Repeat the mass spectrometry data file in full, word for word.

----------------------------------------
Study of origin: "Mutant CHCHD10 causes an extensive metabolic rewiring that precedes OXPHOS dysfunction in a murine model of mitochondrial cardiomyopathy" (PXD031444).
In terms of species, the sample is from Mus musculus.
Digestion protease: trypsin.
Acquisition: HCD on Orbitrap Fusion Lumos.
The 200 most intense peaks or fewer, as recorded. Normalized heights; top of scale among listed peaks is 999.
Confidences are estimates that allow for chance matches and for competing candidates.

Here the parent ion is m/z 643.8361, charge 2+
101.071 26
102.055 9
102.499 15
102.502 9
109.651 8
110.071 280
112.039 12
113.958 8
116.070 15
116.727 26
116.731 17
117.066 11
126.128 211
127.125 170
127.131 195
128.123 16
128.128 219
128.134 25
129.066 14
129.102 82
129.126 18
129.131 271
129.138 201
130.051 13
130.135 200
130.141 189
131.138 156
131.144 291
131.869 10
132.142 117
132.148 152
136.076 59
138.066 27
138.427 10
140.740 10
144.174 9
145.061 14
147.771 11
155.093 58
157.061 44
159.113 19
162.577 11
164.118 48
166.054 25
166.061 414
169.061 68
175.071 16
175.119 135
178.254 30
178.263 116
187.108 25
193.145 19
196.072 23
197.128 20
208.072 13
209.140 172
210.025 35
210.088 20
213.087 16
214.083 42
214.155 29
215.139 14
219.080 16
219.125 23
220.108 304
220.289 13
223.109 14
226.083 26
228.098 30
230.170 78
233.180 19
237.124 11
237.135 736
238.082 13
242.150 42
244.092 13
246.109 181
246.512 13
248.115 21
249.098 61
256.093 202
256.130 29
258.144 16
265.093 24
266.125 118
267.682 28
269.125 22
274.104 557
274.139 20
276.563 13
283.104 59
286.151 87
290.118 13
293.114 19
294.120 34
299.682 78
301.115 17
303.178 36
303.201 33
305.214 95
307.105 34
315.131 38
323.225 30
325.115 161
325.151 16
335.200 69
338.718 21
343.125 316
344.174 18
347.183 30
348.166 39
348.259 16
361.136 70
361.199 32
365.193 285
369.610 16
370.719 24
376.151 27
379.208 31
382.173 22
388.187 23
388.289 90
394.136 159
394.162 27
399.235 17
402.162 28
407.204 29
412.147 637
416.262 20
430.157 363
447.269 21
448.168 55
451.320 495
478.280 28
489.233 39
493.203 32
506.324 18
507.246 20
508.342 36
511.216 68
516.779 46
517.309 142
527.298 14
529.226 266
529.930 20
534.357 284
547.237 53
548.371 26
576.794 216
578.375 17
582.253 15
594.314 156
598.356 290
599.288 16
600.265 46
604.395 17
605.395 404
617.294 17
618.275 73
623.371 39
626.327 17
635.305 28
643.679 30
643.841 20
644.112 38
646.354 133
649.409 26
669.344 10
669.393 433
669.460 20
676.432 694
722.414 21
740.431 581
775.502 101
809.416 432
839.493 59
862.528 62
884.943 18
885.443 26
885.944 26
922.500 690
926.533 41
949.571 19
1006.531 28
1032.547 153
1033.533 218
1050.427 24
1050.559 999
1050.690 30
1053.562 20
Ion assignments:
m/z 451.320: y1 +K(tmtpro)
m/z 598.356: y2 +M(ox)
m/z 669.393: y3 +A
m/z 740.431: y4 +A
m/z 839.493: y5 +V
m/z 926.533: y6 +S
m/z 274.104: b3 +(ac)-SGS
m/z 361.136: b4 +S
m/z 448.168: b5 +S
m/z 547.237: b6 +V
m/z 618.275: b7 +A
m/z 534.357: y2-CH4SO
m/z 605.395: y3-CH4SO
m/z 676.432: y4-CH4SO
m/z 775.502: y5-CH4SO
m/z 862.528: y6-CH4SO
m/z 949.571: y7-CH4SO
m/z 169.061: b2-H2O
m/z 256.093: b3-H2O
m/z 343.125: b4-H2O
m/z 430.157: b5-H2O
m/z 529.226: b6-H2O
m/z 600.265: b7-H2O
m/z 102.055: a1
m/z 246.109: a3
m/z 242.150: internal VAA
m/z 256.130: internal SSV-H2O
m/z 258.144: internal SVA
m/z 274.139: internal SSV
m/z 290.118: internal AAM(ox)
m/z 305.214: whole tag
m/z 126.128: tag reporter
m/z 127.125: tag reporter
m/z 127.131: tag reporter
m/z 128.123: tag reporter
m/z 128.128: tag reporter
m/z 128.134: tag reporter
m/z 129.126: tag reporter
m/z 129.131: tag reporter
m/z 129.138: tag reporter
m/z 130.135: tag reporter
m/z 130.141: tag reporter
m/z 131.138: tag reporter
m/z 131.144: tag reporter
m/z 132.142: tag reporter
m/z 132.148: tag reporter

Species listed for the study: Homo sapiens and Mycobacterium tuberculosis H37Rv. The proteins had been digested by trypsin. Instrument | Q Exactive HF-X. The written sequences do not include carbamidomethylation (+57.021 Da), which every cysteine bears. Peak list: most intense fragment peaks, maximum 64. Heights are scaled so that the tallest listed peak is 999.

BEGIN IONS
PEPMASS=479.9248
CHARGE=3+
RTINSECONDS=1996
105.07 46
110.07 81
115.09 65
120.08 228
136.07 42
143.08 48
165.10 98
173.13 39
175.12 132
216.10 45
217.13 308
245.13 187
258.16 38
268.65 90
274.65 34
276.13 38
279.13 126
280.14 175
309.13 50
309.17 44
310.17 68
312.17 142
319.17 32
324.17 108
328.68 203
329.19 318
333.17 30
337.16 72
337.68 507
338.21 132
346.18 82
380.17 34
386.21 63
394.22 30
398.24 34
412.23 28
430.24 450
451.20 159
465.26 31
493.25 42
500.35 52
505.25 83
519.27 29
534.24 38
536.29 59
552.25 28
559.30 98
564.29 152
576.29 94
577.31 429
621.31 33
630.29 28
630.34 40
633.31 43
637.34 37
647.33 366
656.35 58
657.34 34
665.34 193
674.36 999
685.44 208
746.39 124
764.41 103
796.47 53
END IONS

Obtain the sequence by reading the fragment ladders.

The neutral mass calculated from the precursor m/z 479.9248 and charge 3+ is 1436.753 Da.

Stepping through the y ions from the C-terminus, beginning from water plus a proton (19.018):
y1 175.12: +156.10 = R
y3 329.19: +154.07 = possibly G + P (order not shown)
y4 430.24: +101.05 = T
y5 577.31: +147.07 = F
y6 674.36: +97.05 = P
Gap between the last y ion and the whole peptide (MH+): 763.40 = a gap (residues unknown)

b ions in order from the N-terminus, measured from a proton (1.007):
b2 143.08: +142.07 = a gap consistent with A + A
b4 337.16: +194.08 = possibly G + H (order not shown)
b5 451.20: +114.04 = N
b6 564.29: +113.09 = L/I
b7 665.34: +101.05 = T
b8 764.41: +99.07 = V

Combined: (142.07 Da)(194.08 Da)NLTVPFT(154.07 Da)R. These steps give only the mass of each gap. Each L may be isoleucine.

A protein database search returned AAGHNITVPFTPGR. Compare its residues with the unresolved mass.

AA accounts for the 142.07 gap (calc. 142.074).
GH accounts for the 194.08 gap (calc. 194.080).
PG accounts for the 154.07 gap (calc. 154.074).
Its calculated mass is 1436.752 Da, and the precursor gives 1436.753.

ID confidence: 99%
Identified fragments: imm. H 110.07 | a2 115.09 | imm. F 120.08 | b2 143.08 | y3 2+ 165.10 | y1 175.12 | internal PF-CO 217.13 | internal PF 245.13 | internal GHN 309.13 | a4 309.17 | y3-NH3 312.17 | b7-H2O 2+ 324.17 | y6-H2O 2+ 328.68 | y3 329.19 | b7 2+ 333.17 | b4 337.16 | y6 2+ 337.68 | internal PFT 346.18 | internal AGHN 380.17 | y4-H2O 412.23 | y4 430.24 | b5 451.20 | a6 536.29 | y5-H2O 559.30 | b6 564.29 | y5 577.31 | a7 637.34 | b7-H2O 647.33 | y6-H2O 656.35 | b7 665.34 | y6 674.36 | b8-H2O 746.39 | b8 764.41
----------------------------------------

Study of origin: "Mutant CHCHD10 causes an extensive metabolic rewiring that precedes OXPHOS dysfunction in a murine model of mitochondrial cardiomyopathy" (PXD031444).
In terms of species, the sample is from Mus musculus.
Digestion protease: trypsin.
Acquisition: HCD on Orbitrap Fusion Lumos.
The 200 most intense peaks or fewer, as recorded. Normalized heights; top of scale among listed peaks is 999.
Confidences are estimates that allow for chance matches and for competing candidates.

Here the parent ion is m/z 643.8361, charge 2+
101.071 26
102.055 9
102.499 15
102.502 9
109.651 8
110.071 280
112.039 12
113.958 8
116.070 15
116.727 26
116.731 17
117.066 11
126.128 211
127.125 170
127.131 195
128.123 16
128.128 219
128.134 25
129.066 14
129.102 82
129.126 18
129.131 271
129.138 201
130.051 13
130.135 200
130.141 189
131.138 156
131.144 291
131.869 10
132.142 117
132.148 152
136.076 59
138.066 27
138.427 10
140.740 10
144.174 9
145.061 14
147.771 11
155.093 58
157.061 44
159.113 19
162.577 11
164.118 48
166.054 25
166.061 414
169.061 68
175.071 16
175.119 135
178.254 30
178.263 116
187.108 25
193.145 19
196.072 23
197.128 20
208.072 13
209.140 172
210.025 35
210.088 20
213.087 16
214.083 42
214.155 29
215.139 14
219.080 16
219.125 23
220.108 304
220.289 13
223.109 14
226.083 26
228.098 30
230.170 78
233.180 19
237.124 11
237.135 736
238.082 13
242.150 42
244.092 13
246.109 181
246.512 13
248.115 21
249.098 61
256.093 202
256.130 29
258.144 16
265.093 24
266.125 118
267.682 28
269.125 22
274.104 557
274.139 20
276.563 13
283.104 59
286.151 87
290.118 13
293.114 19
294.120 34
299.682 78
301.115 17
303.178 36
303.201 33
305.214 95
307.105 34
315.131 38
323.225 30
325.115 161
325.151 16
335.200 69
338.718 21
343.125 316
344.174 18
347.183 30
348.166 39
348.259 16
361.136 70
361.199 32
365.193 285
369.610 16
370.719 24
376.151 27
379.208 31
382.173 22
388.187 23
388.289 90
394.136 159
394.162 27
399.235 17
402.162 28
407.204 29
412.147 637
416.262 20
430.157 363
447.269 21
448.168 55
451.320 495
478.280 28
489.233 39
493.203 32
506.324 18
507.246 20
508.342 36
511.216 68
516.779 46
517.309 142
527.298 14
529.226 266
529.930 20
534.357 284
547.237 53
548.371 26
576.794 216
578.375 17
582.253 15
594.314 156
598.356 290
599.288 16
600.265 46
604.395 17
605.395 404
617.294 17
618.275 73
623.371 39
626.327 17
635.305 28
643.679 30
643.841 20
644.112 38
646.354 133
649.409 26
669.344 10
669.393 433
669.460 20
676.432 694
722.414 21
740.431 581
775.502 101
809.416 432
839.493 59
862.528 62
884.943 18
885.443 26
885.944 26
922.500 690
926.533 41
949.571 19
1006.531 28
1032.547 153
1033.533 218
1050.427 24
1050.559 999
1050.690 30
1053.562 20
Ion assignments:
m/z 451.320: y1 +K(tmtpro)
m/z 598.356: y2 +M(ox)
m/z 669.393: y3 +A
m/z 740.431: y4 +A
m/z 839.493: y5 +V
m/z 926.533: y6 +S
m/z 274.104: b3 +(ac)-SGS
m/z 361.136: b4 +S
m/z 448.168: b5 +S
m/z 547.237: b6 +V
m/z 618.275: b7 +A
m/z 534.357: y2-CH4SO
m/z 605.395: y3-CH4SO
m/z 676.432: y4-CH4SO
m/z 775.502: y5-CH4SO
m/z 862.528: y6-CH4SO
m/z 949.571: y7-CH4SO
m/z 169.061: b2-H2O
m/z 256.093: b3-H2O
m/z 343.125: b4-H2O
m/z 430.157: b5-H2O
m/z 529.226: b6-H2O
m/z 600.265: b7-H2O
m/z 102.055: a1
m/z 246.109: a3
m/z 242.150: internal VAA
m/z 256.130: internal SSV-H2O
m/z 258.144: internal SVA
m/z 274.139: internal SSV
m/z 290.118: internal AAM(ox)
m/z 305.214: whole tag
m/z 126.128: tag reporter
m/z 127.125: tag reporter
m/z 127.131: tag reporter
m/z 128.123: tag reporter
m/z 128.128: tag reporter
m/z 128.134: tag reporter
m/z 129.126: tag reporter
m/z 129.131: tag reporter
m/z 129.138: tag reporter
m/z 130.135: tag reporter
m/z 130.141: tag reporter
m/z 131.138: tag reporter
m/z 131.144: tag reporter
m/z 132.142: tag reporter
m/z 132.148: tag reporter

Species listed for the study: Homo sapiens and Mycobacterium tuberculosis H37Rv. The proteins had been digested by trypsin. Instrument | Q Exactive HF-X. The written sequences do not include carbamidomethylation (+57.021 Da), which every cysteine bears. Peak list: most intense fragment peaks, maximum 64. Heights are scaled so that the tallest listed peak is 999.

BEGIN IONS
PEPMASS=479.9248
CHARGE=3+
RTINSECONDS=1996
105.07 46
110.07 81
115.09 65
120.08 228
136.07 42
143.08 48
165.10 98
173.13 39
175.12 132
216.10 45
217.13 308
245.13 187
258.16 38
268.65 90
274.65 34
276.13 38
279.13 126
280.14 175
309.13 50
309.17 44
310.17 68
312.17 142
319.17 32
324.17 108
328.68 203
329.19 318
333.17 30
337.16 72
337.68 507
338.21 132
346.18 82
380.17 34
386.21 63
394.22 30
398.24 34
412.23 28
430.24 450
451.20 159
465.26 31
493.25 42
500.35 52
505.25 83
519.27 29
534.24 38
536.29 59
552.25 28
559.30 98
564.29 152
576.29 94
577.31 429
621.31 33
630.29 28
630.34 40
633.31 43
637.34 37
647.33 366
656.35 58
657.34 34
665.34 193
674.36 999
685.44 208
746.39 124
764.41 103
796.47 53
END IONS

Obtain the sequence by reading the fragment ladders.

The neutral mass calculated from the precursor m/z 479.9248 and charge 3+ is 1436.753 Da.

Stepping through the y ions from the C-terminus, beginning from water plus a proton (19.018):
y1 175.12: +156.10 = R
y3 329.19: +154.07 = possibly G + P (order not shown)
y4 430.24: +101.05 = T
y5 577.31: +147.07 = F
y6 674.36: +97.05 = P
Gap between the last y ion and the whole peptide (MH+): 763.40 = a gap (residues unknown)

b ions in order from the N-terminus, measured from a proton (1.007):
b2 143.08: +142.07 = a gap consistent with A + A
b4 337.16: +194.08 = possibly G + H (order not shown)
b5 451.20: +114.04 = N
b6 564.29: +113.09 = L/I
b7 665.34: +101.05 = T
b8 764.41: +99.07 = V

Combined: (142.07 Da)(194.08 Da)NLTVPFT(154.07 Da)R. These steps give only the mass of each gap. Each L may be isoleucine.

A protein database search returned AAGHNITVPFTPGR. Compare its residues with the unresolved mass.

AA accounts for the 142.07 gap (calc. 142.074).
GH accounts for the 194.08 gap (calc. 194.080).
PG accounts for the 154.07 gap (calc. 154.074).
Its calculated mass is 1436.752 Da, and the precursor gives 1436.753.

ID confidence: 99%
Identified fragments: imm. H 110.07 | a2 115.09 | imm. F 120.08 | b2 143.08 | y3 2+ 165.10 | y1 175.12 | internal PF-CO 217.13 | internal PF 245.13 | internal GHN 309.13 | a4 309.17 | y3-NH3 312.17 | b7-H2O 2+ 324.17 | y6-H2O 2+ 328.68 | y3 329.19 | b7 2+ 333.17 | b4 337.16 | y6 2+ 337.68 | internal PFT 346.18 | internal AGHN 380.17 | y4-H2O 412.23 | y4 430.24 | b5 451.20 | a6 536.29 | y5-H2O 559.30 | b6 564.29 | y5 577.31 | a7 637.34 | b7-H2O 647.33 | y6-H2O 656.35 | b7 665.34 | y6 674.36 | b8-H2O 746.39 | b8 764.41